The pollution during operation is higher than with trains, but still much lower (on a passenger-mile basis) than with cars and other individual road vehicles. But, given the much higher speed, and the resultant convenience of air travel, the small amount of extra pollution over train travel during operation would seem acceptable to most people.

So, here is my idea: take the money that the government is hell-bent on spending on high-speed rail. Use it to make air travel much more convenient and secure. Expand airports (there come your construction jobs). Invest in new air traffic control systems (there come your information technology jobs). Invest in new security devices for the airports that make the pre-departure screening less intrusive and faster (there come your science and technology jobs). Encourage air travel over long-distance driving by raising gas taxes (there comes your extra revenue too).

At the very least, make airports transportation hubs by bringing rail connections, mass transit and air transportation together in one convenient location. Get rid of the petty politics that have made airports isolated from the cities they serve unless you have a car or other private transportation. Instead have a mass transit and rail hub in each major airport like they do in Europe. This will enable people to save time by taking air travel for the long distance travel and then connect seamlessly to train and other modes of travel for the last (hopefully short) leg of the journey to their final destination.

Mobility is one of the keys to wealth creation. Mobility reduces the friction of distance in commerce. Increased mobility, and higher speed of mobility, make for faster economic growth. As air travel and the airline industry expand, they create jobs that can not be easily exported. And none of these jobs will require constant government subsidies, unlike the jobs that are likely to be created by an expansion of Amtrak with high-speed rail. It is a win-win all around. Which probably means it is doomed in Washington, D.C.!

1 comment:

Anonymous said...

There is literally no need, in an increasingly web-connected, mobile-device enabled world for high-speed rail.

High speed rail is the NASA of the current political landscape. It is (and this is its only true value, a gleaming possibility being proposed to make America recapture that feel-good, good old American pride that we experienced during the Kennedy administration). It is a futile american effort to correct planning mistakes that were made during the time that europe was making great decisions about infrastructure, whenever that was, decades ago. in any case.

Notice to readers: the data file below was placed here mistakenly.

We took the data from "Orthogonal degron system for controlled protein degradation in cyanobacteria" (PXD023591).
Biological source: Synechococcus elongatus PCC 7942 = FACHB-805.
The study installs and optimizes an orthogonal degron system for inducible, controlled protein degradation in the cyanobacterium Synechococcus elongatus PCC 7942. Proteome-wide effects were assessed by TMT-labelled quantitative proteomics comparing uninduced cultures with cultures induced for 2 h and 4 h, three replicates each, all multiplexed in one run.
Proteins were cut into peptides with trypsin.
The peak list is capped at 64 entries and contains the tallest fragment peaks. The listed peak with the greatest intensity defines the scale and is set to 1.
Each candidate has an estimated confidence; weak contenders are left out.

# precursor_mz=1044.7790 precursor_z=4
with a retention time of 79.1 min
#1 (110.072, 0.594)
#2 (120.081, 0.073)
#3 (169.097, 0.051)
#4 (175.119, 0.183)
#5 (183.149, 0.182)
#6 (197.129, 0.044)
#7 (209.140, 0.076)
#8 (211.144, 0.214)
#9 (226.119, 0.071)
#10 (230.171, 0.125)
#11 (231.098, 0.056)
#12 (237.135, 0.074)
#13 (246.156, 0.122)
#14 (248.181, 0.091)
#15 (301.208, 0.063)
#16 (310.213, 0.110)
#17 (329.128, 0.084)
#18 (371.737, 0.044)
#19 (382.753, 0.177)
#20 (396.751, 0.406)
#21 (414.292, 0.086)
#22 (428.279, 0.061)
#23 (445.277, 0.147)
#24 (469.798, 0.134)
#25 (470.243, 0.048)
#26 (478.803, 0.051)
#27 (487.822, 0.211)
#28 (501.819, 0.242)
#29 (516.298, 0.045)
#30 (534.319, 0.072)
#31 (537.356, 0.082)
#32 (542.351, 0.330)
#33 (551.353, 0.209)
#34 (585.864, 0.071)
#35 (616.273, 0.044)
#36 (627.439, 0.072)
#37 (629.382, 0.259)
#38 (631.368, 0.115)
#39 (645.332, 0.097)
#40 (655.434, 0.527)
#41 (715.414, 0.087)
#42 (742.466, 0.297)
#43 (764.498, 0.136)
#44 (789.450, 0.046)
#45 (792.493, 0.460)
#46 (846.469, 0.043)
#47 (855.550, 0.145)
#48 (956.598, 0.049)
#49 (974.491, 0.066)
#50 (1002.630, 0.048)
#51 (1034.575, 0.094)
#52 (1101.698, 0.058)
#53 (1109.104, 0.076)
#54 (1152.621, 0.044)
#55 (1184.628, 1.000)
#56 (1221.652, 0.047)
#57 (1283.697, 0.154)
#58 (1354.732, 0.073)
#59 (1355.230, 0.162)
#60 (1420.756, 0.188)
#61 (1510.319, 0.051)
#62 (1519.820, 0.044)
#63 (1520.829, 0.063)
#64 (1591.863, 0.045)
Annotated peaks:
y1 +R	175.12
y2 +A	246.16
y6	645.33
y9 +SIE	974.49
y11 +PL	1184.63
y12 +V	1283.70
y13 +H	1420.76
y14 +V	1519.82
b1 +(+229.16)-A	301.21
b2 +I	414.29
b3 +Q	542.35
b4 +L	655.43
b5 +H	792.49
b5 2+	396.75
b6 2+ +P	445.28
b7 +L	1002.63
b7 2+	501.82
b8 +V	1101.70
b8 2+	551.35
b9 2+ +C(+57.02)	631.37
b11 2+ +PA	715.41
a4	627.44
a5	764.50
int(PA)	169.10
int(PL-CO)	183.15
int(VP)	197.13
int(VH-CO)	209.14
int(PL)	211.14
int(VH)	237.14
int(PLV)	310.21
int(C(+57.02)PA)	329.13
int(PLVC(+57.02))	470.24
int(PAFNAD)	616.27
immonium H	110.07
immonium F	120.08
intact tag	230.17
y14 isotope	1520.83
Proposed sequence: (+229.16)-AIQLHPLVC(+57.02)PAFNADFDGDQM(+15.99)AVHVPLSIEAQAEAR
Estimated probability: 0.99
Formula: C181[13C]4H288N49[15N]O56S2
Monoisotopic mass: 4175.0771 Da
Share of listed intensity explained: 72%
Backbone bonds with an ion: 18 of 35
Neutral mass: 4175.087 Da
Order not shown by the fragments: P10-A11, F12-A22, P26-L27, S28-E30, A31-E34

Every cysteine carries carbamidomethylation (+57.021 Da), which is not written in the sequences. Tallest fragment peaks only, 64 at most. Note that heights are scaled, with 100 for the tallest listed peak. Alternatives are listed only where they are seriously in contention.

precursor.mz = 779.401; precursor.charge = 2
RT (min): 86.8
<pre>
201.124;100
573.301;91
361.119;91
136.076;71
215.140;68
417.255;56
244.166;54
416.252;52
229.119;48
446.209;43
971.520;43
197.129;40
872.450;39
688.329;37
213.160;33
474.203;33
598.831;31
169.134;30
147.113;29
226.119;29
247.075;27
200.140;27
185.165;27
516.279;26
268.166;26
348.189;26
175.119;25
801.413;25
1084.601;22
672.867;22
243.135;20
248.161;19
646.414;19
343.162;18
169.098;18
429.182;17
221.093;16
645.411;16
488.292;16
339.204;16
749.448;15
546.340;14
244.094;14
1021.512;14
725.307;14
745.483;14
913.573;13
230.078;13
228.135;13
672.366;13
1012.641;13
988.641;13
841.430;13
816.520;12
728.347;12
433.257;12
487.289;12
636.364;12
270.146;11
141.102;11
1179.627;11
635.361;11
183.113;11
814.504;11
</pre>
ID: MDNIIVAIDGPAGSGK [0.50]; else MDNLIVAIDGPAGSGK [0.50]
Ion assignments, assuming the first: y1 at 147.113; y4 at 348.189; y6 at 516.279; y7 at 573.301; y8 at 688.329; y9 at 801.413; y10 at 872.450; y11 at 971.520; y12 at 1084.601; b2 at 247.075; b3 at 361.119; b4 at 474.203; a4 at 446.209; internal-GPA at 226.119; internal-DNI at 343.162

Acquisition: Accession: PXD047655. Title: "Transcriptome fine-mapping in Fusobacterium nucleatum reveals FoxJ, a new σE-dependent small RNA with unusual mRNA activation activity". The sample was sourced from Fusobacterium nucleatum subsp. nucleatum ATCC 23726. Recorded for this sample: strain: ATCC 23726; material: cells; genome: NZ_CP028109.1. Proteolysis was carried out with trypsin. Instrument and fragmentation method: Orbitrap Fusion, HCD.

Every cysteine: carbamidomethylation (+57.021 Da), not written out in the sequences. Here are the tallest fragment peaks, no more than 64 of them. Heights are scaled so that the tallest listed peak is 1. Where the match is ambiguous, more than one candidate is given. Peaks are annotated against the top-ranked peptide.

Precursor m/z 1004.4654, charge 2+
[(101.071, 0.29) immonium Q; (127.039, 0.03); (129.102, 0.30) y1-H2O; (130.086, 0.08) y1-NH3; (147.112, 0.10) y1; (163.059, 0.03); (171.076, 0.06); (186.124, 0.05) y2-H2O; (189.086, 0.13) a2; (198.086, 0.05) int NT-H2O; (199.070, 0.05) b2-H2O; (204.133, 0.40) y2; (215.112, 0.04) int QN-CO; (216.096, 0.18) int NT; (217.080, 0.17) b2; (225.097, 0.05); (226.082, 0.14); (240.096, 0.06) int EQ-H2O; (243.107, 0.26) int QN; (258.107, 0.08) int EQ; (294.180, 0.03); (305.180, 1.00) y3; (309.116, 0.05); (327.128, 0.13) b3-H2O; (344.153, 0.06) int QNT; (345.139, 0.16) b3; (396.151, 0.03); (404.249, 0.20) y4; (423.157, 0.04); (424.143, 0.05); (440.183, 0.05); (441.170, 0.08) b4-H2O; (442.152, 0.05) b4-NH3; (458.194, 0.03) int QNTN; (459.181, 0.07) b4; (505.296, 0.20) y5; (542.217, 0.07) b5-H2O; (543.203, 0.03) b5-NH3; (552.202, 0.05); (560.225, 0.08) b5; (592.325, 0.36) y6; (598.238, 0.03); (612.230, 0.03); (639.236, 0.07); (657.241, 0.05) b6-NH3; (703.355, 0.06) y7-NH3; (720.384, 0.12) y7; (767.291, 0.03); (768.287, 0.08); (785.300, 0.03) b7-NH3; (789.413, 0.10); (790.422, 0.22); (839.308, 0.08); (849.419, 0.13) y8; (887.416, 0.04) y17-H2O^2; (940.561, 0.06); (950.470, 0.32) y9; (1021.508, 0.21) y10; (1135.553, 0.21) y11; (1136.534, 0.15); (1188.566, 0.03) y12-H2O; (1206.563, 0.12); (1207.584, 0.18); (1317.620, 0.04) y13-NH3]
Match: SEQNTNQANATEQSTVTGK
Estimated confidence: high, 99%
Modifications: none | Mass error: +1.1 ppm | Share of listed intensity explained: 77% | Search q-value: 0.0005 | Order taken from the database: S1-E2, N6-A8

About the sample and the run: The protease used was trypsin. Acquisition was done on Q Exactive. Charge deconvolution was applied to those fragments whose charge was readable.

A much more important need, in my opinion, is reimagining the milk train system that used to exist in this country. A light rail system that can be resurrected that will bring local agriculture (from agrizones which also, by the way need to be created, hopefully in the place of crumbling overdevelopment on previously working farms) and goods into cities that are only going to grow and grow in the decades to come. Why is there this continual focus on moving people around when it is increasingly clear that they can move shorter distances or not at all.

High speed rail is a glamour project.

There are a many more jobs (who's gonna do the projection on this?) that could be created from resurrecting the milk train/light rail system. Let the corn belt continue to do what it does well. Let the big trucks keep rolling along. There is no undoing the megafarms and their dependence on freight rail and trucking. We have to concentrate on creating agrizones, like the ones in Oregon, around ALL of the major metro areas in this country. And we have to focus on creating the lobbying pressure that will destroy the influence in Washington of the trucking and road building industry which has failed to offer any solution to the problems of agrizone distribution in the large urban centers in the east, first of all, and is doing everything in it's power to KEEP US GETTING IN OUR CARS.

The three major lobbies that need to be hobbled in this country are the trucking lobby, the road building lobby (let them repair as much as they want), and the auto industry. The latter of which still vainly hopes for recovering to their industrial age glory.

There is only truly future-oriented vision for the built environment of this country. It needs to more and more resemble The Web. It needs to be efficient, omnidirectional, low cost and open.